Called to the table once again, this time with more of an emphasis paid to urgency, I picked my way carefully through the barbs of the living room and stole a moment by the mantle. The dampness of the air hurt my lungs tremendously, making me hunch down as I walked, so that I was just skulking around like the other animals. I was called to dinner again and the banshee wail of the voices in the dining area stabbed at my head, clawing its way inside my ears. Another syllable more from within the dining room and I would cave in, I know it. They no longer sounded like people, but now more like flutes and horns that were out of tune. This had been the worst week yet. There'd been no water until last night, when the hill burst open and a small creek formed to bore its way through the back part of the house, and our clothes were beginning to smell like dirt because we had all stood in the water and let it clean us.
But the water was infected too, and where it had soaked us the most, our skin had turned yellow or greenish-pink. Without a second's caution I lifted a small framed portrait of the family from off the mantle and tucked it into my sweater, then made my way through the nettles, toward the kitchen, through to the dining table.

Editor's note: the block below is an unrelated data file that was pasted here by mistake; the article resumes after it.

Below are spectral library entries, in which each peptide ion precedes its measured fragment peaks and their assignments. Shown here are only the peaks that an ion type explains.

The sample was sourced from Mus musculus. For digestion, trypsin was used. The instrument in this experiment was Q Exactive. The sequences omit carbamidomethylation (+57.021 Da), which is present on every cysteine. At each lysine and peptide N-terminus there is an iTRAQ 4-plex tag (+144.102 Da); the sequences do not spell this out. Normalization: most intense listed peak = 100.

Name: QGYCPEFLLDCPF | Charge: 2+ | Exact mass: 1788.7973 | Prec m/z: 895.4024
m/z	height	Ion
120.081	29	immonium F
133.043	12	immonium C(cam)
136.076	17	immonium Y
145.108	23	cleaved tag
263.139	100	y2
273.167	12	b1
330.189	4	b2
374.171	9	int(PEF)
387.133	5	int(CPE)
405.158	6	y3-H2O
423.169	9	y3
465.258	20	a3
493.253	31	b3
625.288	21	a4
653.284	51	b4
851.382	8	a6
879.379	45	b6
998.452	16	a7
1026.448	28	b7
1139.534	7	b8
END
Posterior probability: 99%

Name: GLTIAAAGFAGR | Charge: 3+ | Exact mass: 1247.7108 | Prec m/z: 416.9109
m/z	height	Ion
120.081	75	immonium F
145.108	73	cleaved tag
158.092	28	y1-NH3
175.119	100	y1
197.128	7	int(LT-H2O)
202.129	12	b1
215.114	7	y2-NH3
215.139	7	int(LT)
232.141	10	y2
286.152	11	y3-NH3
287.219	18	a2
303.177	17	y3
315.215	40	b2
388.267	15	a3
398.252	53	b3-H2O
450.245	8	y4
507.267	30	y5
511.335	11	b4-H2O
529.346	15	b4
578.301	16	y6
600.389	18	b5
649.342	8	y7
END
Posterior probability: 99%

It had been especially cold inside the house since the shudder in the ground had cracked it open and the vines and weeds and the chill had had a chance to grow in through the house. The entire bottom floor was like a forest, and because of this I spent most of my days in the attic, peering through the smeared, smudged lens of a telescope, waiting to be rescued by people not affected by the quake. Heroes, angels, marauders even; anyone. To do something, and hopefully take us out of here before the fact of decay became too normal. I didn't want to become so soft that my flesh would smear away on the chipped wood of the knob on the bathroom door. I could still feel my muscles wanting to work.
I'd had something small, with matted fur, crossing over my legs earlier today, in the dark, and I've decided not to venture through the house anymore without wearing a thick pair of pants, to keep this from ever happening again.